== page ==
Attack On The Flowers of Originality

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So, Aku no Hana. And it’s art style.

It’s unique art style.

The two major camps in the reactions to it, seem to be divided as either “it’s great that something is challenging the sameness of anime, and everyone who hates this is a moefag” or “This one is not just different or artistically ugly, but badly executed, so we are hating it anyways”

I’m going to ignore that second defense now, since I neither know, nor care enough about the details of animation technology to decide whether Aku no Hana is “objectively bad”. Let’s just talk more about the first problem, whether or not we need more originality in animation styles, than what we usually have nowadays.

Two seasons ago, I wrote a pair of posts about originality and clichés, shown through the first episodes of Zetsuen no Tempest, and K. Using K as an example of a show that is trying so hard at surprising us with the “macro-innovation” of an unrecognizeable genre, plot, and setting, that really it just feels rootless and unpleasantly alien, while Zetsuen no Tempest is comfortably setting up a tale as old as time, about love and revenge and saving the world, that felt comfortably familiar, while it had enough “micro-innovation” in it’s execution to still feel exciting.

While I said this about writing and narratives, this time, I think most of the same points applies to animation styles as well: Much of the confusion that we have about whether or not we need to respect Aku no Hana’s direction, boils down to whether or not we need macro-innovation of anime, that is, entirely flipping the table and producing something never seen before, or we should be content with minor twists inside the established basics of the anime style.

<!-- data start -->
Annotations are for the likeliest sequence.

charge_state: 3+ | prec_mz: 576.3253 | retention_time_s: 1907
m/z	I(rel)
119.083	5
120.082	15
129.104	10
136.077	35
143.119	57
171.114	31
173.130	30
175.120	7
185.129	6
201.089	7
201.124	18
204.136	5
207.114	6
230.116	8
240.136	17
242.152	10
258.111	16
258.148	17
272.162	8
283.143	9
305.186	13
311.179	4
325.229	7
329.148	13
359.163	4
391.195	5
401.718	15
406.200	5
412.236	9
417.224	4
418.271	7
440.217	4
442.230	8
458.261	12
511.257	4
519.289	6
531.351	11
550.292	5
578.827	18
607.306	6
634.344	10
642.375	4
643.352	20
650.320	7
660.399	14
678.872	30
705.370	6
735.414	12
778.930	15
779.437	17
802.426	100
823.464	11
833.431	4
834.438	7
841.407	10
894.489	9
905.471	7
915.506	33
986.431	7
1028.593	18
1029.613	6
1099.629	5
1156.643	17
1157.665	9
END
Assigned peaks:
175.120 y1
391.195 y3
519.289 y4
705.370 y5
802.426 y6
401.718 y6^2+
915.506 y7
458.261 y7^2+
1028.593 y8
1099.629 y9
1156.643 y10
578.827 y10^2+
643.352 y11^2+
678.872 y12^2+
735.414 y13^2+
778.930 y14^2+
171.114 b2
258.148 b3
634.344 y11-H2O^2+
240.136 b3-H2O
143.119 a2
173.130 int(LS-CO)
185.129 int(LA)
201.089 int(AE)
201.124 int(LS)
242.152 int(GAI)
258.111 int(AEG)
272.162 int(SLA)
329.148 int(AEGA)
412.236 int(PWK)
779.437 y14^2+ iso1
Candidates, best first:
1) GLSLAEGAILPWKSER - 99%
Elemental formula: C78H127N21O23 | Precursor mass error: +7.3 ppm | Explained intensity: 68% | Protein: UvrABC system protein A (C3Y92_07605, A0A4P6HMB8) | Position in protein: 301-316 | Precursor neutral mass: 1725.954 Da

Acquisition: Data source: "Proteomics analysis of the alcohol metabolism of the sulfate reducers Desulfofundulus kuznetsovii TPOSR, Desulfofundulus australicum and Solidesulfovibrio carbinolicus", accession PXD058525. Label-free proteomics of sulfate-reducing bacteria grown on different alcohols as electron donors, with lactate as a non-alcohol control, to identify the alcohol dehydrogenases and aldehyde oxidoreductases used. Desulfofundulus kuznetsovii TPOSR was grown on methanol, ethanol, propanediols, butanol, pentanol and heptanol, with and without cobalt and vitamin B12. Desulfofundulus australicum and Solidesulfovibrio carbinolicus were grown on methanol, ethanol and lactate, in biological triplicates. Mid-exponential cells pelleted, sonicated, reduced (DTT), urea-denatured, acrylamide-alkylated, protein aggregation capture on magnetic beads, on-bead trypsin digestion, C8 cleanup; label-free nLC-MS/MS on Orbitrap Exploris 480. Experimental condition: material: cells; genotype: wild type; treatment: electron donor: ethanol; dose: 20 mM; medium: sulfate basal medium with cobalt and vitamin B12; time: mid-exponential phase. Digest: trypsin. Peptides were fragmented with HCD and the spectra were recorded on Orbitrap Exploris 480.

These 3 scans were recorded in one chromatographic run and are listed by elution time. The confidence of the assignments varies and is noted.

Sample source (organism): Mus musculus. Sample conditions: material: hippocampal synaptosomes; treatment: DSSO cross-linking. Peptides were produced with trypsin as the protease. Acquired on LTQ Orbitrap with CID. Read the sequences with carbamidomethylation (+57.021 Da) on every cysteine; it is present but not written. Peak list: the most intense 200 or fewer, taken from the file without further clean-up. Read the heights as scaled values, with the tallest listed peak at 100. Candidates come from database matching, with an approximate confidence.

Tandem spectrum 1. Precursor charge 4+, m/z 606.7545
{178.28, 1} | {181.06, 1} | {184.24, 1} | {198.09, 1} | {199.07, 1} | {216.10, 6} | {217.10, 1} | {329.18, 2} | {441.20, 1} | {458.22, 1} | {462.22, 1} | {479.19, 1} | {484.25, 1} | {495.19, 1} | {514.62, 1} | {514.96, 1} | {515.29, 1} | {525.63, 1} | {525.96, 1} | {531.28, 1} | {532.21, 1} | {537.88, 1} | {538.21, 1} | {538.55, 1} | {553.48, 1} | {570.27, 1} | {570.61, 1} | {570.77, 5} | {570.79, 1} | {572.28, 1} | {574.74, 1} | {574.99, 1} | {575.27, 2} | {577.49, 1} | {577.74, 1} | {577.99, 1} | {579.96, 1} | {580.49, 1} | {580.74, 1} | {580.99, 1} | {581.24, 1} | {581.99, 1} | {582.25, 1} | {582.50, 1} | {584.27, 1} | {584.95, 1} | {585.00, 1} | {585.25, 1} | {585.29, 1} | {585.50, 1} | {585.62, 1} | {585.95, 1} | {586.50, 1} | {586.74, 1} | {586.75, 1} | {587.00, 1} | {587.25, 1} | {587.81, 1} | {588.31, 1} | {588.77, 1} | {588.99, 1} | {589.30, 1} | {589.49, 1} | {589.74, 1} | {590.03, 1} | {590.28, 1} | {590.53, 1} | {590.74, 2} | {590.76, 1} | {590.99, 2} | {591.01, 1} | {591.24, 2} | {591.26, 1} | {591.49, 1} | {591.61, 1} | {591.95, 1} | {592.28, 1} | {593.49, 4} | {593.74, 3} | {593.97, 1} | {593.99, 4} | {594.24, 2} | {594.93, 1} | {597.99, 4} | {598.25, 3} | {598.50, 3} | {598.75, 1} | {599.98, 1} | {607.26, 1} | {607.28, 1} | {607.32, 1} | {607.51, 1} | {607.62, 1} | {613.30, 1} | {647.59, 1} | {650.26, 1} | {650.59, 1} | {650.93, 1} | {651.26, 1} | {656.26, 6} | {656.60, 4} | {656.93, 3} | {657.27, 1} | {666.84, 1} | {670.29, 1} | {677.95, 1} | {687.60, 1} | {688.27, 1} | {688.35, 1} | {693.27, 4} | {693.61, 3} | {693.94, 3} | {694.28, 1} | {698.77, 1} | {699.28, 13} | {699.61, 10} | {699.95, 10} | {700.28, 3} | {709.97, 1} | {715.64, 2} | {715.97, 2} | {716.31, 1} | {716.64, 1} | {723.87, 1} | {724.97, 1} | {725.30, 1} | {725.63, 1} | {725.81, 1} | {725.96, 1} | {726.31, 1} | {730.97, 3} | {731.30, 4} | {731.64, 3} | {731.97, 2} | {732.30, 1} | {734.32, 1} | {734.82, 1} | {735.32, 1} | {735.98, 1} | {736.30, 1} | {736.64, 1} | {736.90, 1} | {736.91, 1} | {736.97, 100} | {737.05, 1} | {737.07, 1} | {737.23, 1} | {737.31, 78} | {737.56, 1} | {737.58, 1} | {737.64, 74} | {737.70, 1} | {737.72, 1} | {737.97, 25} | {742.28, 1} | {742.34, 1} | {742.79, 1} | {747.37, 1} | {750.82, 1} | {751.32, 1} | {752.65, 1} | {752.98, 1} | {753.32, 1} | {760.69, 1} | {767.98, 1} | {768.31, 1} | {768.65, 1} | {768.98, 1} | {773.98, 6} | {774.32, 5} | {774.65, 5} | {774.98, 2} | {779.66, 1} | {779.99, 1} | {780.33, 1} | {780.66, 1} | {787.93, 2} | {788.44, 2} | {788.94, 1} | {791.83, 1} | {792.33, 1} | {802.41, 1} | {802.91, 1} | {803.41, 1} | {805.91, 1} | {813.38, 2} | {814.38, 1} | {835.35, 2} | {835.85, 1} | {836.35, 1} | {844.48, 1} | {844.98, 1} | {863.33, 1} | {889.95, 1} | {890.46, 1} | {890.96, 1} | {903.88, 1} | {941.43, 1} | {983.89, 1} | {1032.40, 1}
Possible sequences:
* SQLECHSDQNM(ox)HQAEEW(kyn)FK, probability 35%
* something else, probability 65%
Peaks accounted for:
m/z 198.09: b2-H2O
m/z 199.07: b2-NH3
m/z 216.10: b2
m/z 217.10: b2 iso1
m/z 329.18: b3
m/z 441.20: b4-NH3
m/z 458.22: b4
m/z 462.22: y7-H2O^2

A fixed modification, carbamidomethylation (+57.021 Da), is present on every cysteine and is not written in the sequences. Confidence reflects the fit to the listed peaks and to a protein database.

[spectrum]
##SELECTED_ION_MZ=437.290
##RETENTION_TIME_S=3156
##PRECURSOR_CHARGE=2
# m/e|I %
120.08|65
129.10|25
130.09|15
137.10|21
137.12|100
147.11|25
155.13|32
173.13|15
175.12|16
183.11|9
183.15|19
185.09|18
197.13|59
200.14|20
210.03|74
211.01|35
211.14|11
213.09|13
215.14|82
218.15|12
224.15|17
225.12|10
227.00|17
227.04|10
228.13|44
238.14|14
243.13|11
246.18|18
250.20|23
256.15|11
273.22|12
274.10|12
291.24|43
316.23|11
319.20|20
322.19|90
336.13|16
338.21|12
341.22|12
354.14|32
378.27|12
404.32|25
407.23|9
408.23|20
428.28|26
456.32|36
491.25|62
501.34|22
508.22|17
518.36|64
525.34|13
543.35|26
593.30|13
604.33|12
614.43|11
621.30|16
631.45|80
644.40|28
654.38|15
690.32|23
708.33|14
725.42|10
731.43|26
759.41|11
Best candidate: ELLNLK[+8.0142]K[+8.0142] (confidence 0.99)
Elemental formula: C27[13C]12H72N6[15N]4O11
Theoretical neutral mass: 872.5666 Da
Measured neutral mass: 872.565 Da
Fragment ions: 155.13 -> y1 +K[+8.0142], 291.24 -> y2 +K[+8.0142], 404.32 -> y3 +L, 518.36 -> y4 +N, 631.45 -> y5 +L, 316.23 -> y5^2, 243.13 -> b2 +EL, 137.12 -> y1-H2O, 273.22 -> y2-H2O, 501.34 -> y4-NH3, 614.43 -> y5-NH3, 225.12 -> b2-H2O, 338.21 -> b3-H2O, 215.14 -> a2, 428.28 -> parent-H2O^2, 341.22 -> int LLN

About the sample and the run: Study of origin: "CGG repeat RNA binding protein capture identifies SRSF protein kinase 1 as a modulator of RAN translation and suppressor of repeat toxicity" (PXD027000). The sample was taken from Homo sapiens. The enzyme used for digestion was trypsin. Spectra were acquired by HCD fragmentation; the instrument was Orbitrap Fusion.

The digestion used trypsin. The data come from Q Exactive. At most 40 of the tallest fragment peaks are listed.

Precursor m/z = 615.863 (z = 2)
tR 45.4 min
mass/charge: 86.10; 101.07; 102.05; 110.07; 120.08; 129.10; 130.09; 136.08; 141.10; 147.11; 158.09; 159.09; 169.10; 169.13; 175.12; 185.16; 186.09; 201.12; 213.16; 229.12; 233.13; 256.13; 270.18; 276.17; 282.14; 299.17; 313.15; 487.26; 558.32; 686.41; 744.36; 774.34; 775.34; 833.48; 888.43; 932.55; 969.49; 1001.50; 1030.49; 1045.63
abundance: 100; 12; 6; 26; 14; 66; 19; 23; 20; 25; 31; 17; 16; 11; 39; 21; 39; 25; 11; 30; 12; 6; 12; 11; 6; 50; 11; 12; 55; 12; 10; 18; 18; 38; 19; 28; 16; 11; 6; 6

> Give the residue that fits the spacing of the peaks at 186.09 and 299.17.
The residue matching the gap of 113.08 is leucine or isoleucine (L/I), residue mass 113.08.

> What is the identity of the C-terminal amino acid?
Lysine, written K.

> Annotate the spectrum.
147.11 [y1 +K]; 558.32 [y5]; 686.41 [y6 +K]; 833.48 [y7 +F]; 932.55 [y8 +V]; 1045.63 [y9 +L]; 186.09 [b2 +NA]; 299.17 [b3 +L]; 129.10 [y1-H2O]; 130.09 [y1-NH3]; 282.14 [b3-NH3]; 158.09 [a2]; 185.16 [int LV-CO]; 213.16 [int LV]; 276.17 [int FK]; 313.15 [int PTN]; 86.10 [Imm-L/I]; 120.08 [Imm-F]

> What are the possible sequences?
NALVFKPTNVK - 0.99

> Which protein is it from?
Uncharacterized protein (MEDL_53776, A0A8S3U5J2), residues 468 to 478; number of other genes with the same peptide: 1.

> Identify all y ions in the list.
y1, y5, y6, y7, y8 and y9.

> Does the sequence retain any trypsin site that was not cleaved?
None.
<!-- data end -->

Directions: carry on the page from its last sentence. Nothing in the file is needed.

Even though that latter probably isn’t brought up often enough. Listening to some of Aku no Hana’s supporters, you would believe that every anime between this and Mushishi looked exactly the same.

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Pictured: “the anime style” in 2012

Which is, of course, a big oversimplification. Fujoshi shows look different from slice-of-life moe shows. Shonen fighters look different from melodramatic romances. And then we have the actual quirky innovation, like KyoAni’s excessive production values put into shows like Nichijou and Hyouka, or Shaft’s surrealism, or Jinrui‘s watercolor style, or Shingeki no Kyojin‘s surprisingly thick outlines for a high budget show. These are all examples of micro-innovation, used to guarantee that all anime doesn’t look exactly the same.

The problem with praising Aku no Hana’s style as an Original one, is that it’s overstating the importance of macro-innovation against the gradual changes that make most other anime interesting. Looking at the above picture, you can find certain similarities between all these styles.  But these are all the most fundamental, reasonably expected demands of appealing charcter art, the cornerstones of character design, that people find appealing. Just as you could find vague similarities in their narrative tropes, but those are the cornerstones of what themes can interest viewers.